Pressure is building to rapidly decarbonize the United Kingdom’s construction sector, with 450,000 of the country’s engineers urging higher priority for low-carbon procurement and retrofits.
“Making bricks and steel creates vast amounts of CO2, with cement alone causing 8% of global emissions,” writes BBC, reporting on a new paper just published by the National Engineering Policy Centre, a partnership of 43 of the country’s professional engineering organizations.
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The report’s key finding is that avoiding embodied emissions—the “CO2 emitted when building materials are made,” explains BBC—should be of paramount concern to all involved in the construction industry. Only by avoiding such emissions will the U.K. construction sector be able to “decarbonize more urgently in line with the national emission reduction targets of 68% by 2030 and 78% by 2035,” notes the study, titled “Decarbonizing Construction: Building a New Net Zero Industry.”
Currently, buildings and infrastructure contribute about 40% of the U.K.’s carbon footprint, “and it is estimated that the construction sector contributes up to 11% of global carbon emissions,” writes the Royal Academy of Engineering, which leads the policy centre. “More holistic and efficient building designs, combined with measures such as reusing building materials wherever possible and using non-fossil fuel-powered machinery, could help to eliminate carbon emissions from building sites.”
BBC stresses climate-saving benefit of retrofits over new construction: “The Royal Institution of Chartered Surveyors estimates that 35% of the life cycle carbon from a typical office development is emitted before the building is even opened. The figure for residential premises is 51%.”
The Royal Academy adds that, “as a major client of infrastructure and building projects,” the government could help drive the switch to retrofits over demolition “by changing its approach to procurement to reflect whole-life carbon performance.”
Report co-author Mike Cook “challenged the government’s £27-billion roadbuilding program because of the embodied emissions created to obtain the concrete and tarmac, as well as the use of very polluting machines to construct the highways,” BBC writes.
“We have to radically revise the way we look at things,” he said, adding that the planned third runway at Heathrow Airport, with its “massive” amounts of embodied carbon, needs a very hard second look.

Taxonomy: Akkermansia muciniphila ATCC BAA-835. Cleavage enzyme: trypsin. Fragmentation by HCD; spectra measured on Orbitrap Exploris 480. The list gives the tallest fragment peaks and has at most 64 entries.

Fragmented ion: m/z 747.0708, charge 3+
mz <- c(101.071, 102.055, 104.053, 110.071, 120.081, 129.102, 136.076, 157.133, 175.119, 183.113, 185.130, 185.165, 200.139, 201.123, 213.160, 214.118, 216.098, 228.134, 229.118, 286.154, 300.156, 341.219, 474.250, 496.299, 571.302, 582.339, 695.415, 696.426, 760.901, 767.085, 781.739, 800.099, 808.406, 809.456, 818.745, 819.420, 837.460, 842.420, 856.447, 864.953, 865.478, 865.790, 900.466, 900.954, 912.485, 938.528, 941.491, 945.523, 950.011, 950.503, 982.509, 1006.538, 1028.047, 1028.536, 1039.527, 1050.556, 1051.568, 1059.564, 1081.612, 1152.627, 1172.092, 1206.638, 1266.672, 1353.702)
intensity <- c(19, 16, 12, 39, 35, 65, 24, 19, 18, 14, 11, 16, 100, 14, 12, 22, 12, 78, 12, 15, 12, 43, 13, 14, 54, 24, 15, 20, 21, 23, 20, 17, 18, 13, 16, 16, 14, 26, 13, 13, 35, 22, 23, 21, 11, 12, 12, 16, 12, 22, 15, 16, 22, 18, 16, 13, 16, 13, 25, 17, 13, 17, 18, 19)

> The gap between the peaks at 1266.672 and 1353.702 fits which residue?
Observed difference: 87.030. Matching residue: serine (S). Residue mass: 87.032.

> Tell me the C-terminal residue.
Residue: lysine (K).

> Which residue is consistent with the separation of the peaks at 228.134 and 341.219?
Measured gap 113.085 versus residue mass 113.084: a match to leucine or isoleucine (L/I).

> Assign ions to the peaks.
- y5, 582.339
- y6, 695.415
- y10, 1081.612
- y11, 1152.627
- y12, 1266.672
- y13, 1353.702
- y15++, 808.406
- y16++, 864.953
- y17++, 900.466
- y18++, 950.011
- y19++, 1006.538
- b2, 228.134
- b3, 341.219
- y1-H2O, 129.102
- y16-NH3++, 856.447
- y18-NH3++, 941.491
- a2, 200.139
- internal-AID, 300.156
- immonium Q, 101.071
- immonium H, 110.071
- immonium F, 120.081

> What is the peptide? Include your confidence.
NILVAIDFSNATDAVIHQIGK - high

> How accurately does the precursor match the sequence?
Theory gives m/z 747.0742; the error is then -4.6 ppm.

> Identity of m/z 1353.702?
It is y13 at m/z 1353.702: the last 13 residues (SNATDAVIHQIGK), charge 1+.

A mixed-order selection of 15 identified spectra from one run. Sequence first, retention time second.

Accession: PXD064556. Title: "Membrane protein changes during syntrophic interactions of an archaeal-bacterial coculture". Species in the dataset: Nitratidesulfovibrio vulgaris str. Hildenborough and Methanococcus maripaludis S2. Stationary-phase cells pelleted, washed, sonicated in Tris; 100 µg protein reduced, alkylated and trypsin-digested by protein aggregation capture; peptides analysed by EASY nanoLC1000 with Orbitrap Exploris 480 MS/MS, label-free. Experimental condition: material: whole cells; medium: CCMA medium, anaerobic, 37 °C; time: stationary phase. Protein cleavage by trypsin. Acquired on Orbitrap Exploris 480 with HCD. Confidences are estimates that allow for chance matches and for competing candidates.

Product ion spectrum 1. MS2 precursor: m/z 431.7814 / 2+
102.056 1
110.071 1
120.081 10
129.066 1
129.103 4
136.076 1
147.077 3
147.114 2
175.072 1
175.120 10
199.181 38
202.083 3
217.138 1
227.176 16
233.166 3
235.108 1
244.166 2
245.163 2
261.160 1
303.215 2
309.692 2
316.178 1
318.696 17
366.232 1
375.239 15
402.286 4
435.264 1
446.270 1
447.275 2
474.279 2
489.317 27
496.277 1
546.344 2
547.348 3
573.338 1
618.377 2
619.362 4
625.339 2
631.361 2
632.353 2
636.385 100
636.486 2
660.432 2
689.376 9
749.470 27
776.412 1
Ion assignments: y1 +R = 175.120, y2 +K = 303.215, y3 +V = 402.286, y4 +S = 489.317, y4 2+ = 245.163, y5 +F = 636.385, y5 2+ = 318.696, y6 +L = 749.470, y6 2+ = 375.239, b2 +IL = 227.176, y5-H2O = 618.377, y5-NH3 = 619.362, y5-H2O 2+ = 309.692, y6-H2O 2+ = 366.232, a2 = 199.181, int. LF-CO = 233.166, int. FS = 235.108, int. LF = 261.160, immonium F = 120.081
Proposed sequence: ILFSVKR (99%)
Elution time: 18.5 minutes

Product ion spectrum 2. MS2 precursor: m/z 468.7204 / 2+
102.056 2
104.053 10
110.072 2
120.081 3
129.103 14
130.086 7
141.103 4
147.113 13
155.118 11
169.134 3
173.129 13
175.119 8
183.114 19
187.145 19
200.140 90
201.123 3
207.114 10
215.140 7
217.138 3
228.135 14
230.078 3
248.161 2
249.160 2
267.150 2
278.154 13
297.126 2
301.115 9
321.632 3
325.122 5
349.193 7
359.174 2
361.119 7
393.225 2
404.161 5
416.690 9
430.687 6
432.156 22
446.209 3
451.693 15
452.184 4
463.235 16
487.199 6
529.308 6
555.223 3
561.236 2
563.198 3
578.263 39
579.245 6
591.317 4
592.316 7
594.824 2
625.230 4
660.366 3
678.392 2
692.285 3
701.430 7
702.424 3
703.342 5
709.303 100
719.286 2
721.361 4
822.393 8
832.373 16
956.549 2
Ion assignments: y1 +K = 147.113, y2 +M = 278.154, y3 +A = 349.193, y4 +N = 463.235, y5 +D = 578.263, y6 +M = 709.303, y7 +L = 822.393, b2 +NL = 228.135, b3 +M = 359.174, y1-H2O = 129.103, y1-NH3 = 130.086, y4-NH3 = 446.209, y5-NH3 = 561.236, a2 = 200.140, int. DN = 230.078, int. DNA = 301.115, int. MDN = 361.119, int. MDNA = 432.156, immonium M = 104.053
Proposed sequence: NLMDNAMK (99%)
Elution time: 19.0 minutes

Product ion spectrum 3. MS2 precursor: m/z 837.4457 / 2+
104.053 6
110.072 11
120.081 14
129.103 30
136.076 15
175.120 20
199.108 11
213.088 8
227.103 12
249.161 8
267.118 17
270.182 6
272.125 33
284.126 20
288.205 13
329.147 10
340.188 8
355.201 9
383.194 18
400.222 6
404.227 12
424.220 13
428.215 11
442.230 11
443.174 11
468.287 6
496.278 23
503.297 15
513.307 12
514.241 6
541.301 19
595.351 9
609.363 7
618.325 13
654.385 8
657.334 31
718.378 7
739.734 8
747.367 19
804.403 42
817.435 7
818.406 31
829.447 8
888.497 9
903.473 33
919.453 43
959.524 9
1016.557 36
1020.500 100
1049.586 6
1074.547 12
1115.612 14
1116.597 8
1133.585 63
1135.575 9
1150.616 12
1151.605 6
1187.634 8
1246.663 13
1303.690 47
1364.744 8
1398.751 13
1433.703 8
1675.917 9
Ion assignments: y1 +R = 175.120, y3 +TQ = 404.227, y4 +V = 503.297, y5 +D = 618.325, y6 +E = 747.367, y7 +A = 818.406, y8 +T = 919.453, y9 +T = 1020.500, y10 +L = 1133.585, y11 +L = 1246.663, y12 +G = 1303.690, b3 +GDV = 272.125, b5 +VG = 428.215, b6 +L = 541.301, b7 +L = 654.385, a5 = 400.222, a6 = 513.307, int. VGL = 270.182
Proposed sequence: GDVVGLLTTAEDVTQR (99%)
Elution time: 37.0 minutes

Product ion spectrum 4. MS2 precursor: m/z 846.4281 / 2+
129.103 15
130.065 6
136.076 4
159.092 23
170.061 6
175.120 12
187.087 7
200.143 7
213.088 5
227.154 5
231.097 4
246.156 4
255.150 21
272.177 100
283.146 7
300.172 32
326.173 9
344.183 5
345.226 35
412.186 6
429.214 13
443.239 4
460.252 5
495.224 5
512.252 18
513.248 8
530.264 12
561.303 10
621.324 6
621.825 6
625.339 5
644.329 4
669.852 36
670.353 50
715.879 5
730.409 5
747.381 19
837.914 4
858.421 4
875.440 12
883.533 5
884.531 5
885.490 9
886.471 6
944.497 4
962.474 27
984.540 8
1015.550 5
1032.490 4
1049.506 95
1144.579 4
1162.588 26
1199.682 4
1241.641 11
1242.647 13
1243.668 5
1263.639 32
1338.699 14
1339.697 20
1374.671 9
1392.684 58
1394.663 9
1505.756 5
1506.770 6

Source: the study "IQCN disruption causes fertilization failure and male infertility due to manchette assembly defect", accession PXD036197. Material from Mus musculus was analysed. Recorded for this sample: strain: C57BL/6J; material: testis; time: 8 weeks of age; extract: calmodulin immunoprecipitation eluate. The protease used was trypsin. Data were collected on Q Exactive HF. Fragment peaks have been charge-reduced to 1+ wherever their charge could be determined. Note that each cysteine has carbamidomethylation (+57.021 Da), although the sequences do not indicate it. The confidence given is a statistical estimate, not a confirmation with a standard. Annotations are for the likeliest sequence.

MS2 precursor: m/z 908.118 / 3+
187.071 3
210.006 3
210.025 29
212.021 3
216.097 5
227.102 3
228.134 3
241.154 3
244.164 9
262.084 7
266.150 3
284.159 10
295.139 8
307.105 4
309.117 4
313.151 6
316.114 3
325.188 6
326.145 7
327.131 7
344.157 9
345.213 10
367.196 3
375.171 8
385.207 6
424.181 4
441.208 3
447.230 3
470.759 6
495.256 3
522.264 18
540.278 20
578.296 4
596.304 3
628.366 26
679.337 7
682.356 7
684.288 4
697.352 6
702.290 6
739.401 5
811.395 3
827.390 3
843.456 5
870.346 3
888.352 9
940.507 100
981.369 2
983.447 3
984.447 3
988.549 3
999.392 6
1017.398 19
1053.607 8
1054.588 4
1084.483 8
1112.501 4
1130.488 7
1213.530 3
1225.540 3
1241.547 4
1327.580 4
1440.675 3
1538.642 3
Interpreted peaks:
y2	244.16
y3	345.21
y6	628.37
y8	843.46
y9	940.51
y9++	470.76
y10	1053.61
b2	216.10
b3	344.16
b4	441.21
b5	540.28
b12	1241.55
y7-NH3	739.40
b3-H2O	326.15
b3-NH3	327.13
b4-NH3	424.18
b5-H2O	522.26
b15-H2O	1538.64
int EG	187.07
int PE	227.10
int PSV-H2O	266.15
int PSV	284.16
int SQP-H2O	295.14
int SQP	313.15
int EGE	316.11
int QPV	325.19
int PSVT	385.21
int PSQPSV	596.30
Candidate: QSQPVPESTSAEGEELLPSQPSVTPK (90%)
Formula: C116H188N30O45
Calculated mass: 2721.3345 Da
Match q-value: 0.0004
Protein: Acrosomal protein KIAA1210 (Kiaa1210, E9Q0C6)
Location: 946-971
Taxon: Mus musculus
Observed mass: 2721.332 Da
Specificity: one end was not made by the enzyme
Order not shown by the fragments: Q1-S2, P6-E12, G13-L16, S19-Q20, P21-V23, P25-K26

The U.K.’s architects have been “heartened” by the report from their engineering peers, notes BBC. In 2019, The Architects’ Journal (AJ), the country’s leading professional architecture magazine, launched “Retrofit First”, a campaign designed to mitigate the harms from what managing editor Will Hurst called “a problematic sector of our economy.”
“Worldwide, the construction industry consumes almost all the planet’s cement, 26% of aluminium output, 50% of steel production, and 25% of all plastics,” said Hurst. His campaign urged the U.K. government to make climate-friendly changes to how building projects are taxed and regulated to ensure the reuse of materials. That would correct “a distorted system of VAT [value-added tax] which props up the industry status quo” of demolition over retrofitting, he explained.
“We pay 20% VAT on most forms of refurbishment and renovation and typically between 0 and 5% on embodied carbon-guzzling new build,” he wrote. “It doesn’t have to be this way. And, in light of the climate emergency and the U.K.’s legal commitment to a net-zero economy by 2050, it cannot remain this way.”
In August 2020, BBC said AJ had “given evidence to the Commons Environmental Audit Committee on the difference between operational emissions from heating and cooling a building and embodied emissions from creating construction materials.” The magazine petitioned the government to eliminate the 20% VAT on refurbishment, repair, and maintenance, to bring it in line with the rates for new builds.
“It’s crazy that the government actually incentivizes practices that create more carbon emissions,” Hurst told BBC. He added that, with the U.K. out of the European Union and no longer subject to its regulations, “they can’t use that excuse now.”
But the despite its high-flying rhetoric on climate solutions, the Boris Johnson government does not look ready to budge. In an exchange with MPs, then-financial secretary to the treasury Jesse Norman said “reducing VAT on all property renovation, repairs, and improvements” would cost the federal government approximately £6 billion per year, and “the government has no plans to review the VAT treatment of construction”.
But “ministers recently said they would ease planning rules for owners wanting to demolish offices and replace them with new-build homes,” BBC says.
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